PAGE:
When Kamay met Hill: Organisational ethics in practice

Jonathan A. Batten, Igor Loncarski, Peter G. Szilagyi

Research output: Contribution to journalArticleResearchpeer-review

5 Citations (Scopus)


The Kamay and Hill insider trading conviction in Australia highlights many of the issues and problems involved in the prevention, detection and prosecution of insider trading. The case uniquely highlights how ethical behaviour is instilled at home, in school and in society, and the need for ethical responsibility at the personal and organisational level to complement legal rules and enforcement. We use the Kamay and Hill case to explore the reasons behind the failure of the traditional top-down approach to insider trading prevention, where institutional ethical codes of conduct largely reflect and rely upon national rules, norms, and regulation. We propose a bottom-up approach to ensure that individual and organisational behaviour is ethical, where emphasis is not on compliance but on a set of core ethical values that allow individual and corporate expression. It is our strong belief that compliance cannot replace ethics.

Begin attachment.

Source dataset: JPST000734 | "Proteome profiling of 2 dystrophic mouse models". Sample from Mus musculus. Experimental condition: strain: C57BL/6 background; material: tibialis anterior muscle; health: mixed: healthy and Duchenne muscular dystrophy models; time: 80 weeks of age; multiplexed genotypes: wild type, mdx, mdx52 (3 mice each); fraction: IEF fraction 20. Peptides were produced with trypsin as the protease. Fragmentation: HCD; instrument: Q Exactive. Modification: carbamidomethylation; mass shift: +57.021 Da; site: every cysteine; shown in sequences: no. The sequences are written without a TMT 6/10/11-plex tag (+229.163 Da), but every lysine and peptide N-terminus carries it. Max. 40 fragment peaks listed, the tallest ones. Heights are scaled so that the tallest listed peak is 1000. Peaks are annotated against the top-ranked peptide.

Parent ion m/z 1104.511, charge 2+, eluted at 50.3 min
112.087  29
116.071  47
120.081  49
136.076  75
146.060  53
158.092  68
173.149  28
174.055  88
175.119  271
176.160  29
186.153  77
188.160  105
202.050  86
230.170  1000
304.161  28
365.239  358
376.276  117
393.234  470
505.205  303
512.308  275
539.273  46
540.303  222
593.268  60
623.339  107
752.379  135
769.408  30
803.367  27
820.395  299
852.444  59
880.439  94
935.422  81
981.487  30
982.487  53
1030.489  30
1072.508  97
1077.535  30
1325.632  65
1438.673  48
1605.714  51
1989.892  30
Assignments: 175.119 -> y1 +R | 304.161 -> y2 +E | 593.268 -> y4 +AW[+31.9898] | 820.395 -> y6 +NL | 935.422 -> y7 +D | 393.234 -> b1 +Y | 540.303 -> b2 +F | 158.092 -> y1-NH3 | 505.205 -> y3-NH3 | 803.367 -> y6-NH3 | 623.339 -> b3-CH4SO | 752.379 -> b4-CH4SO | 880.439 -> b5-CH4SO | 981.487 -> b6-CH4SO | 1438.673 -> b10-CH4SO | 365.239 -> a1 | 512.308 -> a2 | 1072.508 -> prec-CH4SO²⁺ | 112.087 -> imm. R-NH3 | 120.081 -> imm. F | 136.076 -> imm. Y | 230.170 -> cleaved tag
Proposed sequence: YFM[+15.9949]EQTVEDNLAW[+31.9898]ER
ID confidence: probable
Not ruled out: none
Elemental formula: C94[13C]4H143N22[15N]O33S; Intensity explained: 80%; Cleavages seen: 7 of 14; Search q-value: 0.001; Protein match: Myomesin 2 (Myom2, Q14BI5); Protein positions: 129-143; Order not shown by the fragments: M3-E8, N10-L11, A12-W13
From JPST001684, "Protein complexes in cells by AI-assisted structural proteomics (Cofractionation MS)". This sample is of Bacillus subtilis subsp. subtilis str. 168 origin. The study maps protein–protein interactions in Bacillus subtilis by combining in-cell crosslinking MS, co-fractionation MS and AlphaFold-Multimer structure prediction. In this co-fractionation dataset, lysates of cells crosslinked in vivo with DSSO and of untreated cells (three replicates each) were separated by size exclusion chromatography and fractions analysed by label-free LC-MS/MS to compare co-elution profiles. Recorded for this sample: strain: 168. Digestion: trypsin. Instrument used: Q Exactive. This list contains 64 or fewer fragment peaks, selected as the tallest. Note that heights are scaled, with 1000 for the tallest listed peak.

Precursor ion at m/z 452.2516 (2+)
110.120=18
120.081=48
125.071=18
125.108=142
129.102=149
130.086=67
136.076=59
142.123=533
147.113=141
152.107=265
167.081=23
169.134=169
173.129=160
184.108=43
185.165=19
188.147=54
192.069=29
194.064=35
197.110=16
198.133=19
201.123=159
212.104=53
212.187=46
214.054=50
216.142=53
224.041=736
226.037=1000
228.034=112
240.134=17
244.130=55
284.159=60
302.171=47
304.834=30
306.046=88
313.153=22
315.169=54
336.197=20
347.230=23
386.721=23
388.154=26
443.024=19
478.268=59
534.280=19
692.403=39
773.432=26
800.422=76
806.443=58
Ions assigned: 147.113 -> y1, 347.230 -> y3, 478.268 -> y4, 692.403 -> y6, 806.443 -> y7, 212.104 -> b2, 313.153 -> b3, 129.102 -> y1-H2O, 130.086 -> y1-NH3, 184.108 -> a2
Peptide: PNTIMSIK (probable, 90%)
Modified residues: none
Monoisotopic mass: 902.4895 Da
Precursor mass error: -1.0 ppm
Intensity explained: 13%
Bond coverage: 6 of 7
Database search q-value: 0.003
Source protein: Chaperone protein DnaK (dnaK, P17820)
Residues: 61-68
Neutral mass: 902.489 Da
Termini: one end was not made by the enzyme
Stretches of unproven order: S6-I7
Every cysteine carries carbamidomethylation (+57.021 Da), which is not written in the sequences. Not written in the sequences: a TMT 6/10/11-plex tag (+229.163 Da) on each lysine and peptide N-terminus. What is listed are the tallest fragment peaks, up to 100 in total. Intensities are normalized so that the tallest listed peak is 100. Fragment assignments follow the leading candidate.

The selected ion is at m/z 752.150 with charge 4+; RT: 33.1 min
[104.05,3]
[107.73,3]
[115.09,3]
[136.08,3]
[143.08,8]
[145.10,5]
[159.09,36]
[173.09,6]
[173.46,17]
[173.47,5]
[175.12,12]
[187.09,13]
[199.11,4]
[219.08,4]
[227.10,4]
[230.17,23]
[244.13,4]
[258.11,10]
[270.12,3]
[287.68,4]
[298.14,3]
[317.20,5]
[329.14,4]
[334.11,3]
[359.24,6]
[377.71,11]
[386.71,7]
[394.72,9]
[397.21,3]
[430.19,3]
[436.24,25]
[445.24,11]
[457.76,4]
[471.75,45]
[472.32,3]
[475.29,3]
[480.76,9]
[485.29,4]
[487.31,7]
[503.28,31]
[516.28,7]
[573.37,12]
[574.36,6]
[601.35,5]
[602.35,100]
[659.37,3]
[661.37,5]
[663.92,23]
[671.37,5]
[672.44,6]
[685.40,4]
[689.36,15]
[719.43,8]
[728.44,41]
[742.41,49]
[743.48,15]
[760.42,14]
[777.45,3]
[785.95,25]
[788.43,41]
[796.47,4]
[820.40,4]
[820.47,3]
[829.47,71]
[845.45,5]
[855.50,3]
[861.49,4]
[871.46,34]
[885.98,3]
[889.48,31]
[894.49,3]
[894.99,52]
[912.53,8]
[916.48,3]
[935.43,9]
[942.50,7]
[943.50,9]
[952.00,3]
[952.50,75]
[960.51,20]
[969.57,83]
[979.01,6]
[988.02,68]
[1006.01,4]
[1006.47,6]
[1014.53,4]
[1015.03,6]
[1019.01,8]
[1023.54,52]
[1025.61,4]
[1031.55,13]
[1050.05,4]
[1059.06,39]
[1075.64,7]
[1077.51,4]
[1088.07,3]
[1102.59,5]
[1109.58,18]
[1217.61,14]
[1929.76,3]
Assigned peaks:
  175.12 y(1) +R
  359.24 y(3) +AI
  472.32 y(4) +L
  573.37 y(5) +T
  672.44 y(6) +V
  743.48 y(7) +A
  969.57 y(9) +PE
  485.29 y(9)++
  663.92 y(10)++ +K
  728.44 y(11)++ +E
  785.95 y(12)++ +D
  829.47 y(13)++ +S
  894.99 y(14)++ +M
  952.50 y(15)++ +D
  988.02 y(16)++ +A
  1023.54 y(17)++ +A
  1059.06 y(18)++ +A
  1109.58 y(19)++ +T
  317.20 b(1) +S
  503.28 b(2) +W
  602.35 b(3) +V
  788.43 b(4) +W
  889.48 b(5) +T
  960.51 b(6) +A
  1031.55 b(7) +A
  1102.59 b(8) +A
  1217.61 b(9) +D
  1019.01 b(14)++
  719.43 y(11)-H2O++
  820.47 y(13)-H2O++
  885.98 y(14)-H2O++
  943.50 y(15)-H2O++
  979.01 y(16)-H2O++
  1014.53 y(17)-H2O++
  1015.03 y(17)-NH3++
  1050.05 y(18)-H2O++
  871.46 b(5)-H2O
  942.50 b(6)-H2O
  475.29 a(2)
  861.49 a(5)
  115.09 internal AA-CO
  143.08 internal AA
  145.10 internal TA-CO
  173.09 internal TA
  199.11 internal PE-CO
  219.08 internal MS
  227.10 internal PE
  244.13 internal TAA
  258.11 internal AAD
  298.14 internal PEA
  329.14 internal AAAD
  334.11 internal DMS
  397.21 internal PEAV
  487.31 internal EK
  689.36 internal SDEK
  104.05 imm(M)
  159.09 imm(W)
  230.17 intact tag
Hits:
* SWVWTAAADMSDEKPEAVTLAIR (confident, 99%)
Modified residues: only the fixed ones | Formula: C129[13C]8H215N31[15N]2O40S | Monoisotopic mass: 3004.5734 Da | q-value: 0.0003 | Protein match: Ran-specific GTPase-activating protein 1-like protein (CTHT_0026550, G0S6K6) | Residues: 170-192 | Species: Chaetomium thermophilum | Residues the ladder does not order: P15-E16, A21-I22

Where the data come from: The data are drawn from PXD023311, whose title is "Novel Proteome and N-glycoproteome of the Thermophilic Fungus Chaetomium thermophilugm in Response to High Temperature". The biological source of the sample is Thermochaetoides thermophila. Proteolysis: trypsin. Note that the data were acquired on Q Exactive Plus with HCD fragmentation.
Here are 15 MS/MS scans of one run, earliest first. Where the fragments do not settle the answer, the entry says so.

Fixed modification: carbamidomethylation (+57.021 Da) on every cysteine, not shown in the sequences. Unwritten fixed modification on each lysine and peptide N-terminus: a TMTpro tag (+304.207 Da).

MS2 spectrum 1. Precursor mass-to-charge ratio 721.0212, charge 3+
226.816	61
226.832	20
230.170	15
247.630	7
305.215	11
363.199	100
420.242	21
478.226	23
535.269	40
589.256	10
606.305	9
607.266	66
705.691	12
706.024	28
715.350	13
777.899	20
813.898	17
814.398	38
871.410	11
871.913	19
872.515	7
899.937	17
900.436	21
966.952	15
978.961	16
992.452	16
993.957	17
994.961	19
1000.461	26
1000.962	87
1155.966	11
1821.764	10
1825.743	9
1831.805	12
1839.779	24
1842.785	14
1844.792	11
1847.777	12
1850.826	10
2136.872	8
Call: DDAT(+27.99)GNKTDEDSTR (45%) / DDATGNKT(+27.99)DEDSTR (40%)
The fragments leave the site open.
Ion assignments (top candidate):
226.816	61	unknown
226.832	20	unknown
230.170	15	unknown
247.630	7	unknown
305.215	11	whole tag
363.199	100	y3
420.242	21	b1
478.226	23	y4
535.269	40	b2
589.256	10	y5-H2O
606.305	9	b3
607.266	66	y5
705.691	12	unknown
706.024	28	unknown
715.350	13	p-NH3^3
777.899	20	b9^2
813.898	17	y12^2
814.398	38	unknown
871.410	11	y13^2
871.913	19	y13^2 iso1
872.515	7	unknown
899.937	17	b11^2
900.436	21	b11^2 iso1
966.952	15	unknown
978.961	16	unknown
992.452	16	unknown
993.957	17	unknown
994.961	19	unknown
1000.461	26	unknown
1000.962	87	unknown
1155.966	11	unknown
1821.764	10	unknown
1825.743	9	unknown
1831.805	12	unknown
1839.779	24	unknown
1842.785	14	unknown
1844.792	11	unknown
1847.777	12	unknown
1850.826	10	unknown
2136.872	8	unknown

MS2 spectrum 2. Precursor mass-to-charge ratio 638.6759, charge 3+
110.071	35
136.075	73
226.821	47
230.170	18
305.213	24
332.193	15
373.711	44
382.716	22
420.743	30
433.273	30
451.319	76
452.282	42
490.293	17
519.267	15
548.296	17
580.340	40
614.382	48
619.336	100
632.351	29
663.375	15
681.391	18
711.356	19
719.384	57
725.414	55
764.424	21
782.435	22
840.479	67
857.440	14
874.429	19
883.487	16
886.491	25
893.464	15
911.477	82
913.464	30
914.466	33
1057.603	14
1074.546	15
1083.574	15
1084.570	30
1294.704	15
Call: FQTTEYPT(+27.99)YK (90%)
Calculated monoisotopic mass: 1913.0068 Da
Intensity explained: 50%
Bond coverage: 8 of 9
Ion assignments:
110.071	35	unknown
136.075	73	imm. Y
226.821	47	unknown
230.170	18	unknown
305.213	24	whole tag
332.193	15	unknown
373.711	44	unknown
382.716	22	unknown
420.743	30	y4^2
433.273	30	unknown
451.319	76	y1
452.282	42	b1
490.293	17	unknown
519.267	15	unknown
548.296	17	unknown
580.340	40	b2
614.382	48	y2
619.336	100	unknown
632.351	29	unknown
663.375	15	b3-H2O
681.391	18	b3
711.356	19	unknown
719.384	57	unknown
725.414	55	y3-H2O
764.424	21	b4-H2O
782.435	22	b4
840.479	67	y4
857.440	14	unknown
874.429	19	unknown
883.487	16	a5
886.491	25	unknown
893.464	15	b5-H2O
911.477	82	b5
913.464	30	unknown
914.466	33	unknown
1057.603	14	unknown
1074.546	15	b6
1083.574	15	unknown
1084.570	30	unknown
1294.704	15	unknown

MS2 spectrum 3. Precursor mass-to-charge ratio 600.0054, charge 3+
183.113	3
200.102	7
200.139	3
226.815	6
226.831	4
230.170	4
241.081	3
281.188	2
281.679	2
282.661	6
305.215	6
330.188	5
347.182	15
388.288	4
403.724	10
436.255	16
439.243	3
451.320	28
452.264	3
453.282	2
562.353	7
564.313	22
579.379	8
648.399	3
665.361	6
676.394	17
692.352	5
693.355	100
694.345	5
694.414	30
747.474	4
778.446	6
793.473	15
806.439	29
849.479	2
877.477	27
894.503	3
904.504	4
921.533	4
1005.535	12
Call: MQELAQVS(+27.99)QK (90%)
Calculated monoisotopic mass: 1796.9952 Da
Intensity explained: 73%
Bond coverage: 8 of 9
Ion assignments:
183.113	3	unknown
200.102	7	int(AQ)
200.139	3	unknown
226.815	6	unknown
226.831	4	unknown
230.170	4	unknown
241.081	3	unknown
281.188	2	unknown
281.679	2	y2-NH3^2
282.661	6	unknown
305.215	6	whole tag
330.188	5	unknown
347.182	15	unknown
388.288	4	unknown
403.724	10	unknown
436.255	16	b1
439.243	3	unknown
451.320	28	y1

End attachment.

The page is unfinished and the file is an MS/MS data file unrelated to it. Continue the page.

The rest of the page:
Original languageEnglish
Pages (from-to)779-992
Number of pages14
JournalJournal of Business Ethics
Issue number4
Publication statusPublished - 2018


  • Abuse of public office
  • Australia
  • Ethical norms and values
  • Ethical standards and codes
  • Foreign exchange market
  • FX Global Code
  • Industry standards
  • Insider trading
  • UN Global Compact

Cite this